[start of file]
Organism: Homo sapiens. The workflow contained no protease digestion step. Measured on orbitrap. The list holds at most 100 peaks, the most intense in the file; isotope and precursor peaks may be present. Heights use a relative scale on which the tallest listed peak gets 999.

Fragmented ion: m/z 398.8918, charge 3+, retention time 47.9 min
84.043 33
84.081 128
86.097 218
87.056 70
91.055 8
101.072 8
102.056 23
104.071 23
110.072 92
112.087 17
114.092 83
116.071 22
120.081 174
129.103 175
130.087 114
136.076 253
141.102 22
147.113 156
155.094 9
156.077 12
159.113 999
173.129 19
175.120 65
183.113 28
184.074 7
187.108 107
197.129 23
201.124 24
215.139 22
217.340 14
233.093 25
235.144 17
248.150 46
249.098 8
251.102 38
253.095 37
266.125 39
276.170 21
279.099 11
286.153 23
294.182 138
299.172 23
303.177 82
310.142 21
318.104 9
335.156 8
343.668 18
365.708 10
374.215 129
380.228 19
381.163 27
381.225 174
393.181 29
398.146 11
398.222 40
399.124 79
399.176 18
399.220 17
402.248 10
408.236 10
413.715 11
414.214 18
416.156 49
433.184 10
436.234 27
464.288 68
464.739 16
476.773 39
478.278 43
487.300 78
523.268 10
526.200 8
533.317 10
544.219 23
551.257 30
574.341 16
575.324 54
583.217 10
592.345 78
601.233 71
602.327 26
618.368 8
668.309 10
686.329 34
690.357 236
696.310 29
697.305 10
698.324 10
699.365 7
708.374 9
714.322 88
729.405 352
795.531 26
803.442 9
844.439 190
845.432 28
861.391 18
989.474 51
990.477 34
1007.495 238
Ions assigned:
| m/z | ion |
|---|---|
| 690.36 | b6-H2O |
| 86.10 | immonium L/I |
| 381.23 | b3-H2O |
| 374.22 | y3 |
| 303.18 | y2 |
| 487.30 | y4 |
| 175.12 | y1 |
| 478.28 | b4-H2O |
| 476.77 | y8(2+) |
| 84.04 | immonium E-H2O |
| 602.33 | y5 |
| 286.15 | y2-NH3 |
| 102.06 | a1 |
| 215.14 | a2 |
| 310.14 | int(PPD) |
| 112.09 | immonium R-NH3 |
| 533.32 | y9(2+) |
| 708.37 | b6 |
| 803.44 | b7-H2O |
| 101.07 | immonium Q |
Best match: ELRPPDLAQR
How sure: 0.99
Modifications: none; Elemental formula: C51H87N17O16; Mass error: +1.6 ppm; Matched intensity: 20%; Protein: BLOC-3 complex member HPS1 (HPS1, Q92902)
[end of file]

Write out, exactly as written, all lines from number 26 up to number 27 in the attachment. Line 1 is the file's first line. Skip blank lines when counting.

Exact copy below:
183.113 28
184.074 7